“EU, we will leave in an English way!” That was a message on a billboard promoting the right wing populist Freedom of Direct Democracy (SPD) movement in the campaign preceding the Czech parliamentary elections in October. So is Brexit on the main stage in domestic elections outside the UK?
No, for even though the SPD did well in the elections and the explicit reference to Brexit helped them to get more than 10% of votes, Brexit was not the main or even an important feature of the elections. But this does not mean that Brexit has nothing to say in Czech politics. It has and it may have in a future.
In the broadest of terms, Brexit is not a major issue for Czech politics. This is hardly a surprising finding; very similar conclusions can be reached in the vast majority of continental EU member states. Even though the EU in general is quite a controversial topic for Czech politics, any possible grenade effect of Brexit was downplayed by two factors.
First, the Czech governmental position on Brexit, and Czech priorities, are generally uncontroversial. For example, hardly any relevant party could oppose the demand to protect the rights of Czech citizens living in the UK. And agreement on national priorities was approved by a huge majority of relevant parties in February 2017, when a deal on their content was signed. This has not changed and no one challenged the deal during the autumn elections.
But Brexit is not just a standalone issue. There is more than simply the Czech position towards EU–UK negotiations, or Czech national priorities. Asking an average Czech in the street what Brexit means would probably lead to various answers: “Brexit means Brexit”, of course, with “leaving the EU” or “an uncertain future” also in the top five. A risk of further exits would be also mentioned frequently. But few would say – especially outside the UK – that Brexit can be a tool, a vehicle for more or less cynical political conflicts. Yet it is exactly along this dimension that Brexit may turn out to have quite an impact on Czech politics.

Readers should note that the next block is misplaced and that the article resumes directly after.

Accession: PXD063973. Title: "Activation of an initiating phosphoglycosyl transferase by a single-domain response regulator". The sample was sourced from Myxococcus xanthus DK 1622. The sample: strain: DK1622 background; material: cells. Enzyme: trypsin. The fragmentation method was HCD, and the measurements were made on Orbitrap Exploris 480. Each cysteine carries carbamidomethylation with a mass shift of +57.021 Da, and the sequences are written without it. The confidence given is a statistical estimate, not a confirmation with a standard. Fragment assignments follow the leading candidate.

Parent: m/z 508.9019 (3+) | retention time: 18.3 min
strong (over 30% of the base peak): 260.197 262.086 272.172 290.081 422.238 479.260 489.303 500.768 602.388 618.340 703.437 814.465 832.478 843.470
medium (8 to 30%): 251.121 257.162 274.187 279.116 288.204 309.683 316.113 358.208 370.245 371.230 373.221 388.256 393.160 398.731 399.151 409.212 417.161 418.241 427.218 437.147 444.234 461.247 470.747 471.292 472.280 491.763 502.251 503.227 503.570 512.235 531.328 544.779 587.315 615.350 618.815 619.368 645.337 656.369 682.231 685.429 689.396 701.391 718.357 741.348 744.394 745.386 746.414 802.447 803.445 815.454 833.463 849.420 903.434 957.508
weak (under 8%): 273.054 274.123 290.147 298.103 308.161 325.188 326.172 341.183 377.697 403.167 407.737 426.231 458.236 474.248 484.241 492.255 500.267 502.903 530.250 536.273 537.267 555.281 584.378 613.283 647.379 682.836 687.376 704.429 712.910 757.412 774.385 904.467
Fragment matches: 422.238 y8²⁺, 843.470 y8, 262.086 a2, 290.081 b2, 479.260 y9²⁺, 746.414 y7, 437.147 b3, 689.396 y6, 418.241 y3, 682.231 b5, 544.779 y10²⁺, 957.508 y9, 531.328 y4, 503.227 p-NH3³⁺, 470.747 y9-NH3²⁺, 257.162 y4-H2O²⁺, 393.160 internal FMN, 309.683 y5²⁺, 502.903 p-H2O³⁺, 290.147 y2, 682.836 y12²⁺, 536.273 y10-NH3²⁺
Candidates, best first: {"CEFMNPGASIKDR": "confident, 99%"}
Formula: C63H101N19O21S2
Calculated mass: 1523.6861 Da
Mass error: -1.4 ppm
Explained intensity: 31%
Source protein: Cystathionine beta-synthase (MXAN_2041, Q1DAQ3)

Table 1: Number of statements and commentaries of Czech political parties on Brexit
First, existing coverage of Brexit by Czech political parties suggests that approaches towards the EU represent a salient issue for building their identities, particularly for right wing parties (Civic Democrats, Party of Free Citizens, Tradition – Responsibility – Prosperity 09). This can be illustrated by an analysis of parties´ commentaries/statements on Brexit, as Table 1 reports: the most active parties in this sense are precisely those three.
As their economic positions are often very similar, their approach towards the EU – here represented by positions on Brexit and its implications – can serve as an important message for prospective voters. Second, approaches towards Brexit as expressed by Eurosceptics (both soft and hard ones), who have a lively tradition in the Czech Republic, have so far not confirmed the hypotheses proposed by Paul Taggart and Aleks Szczerbiak.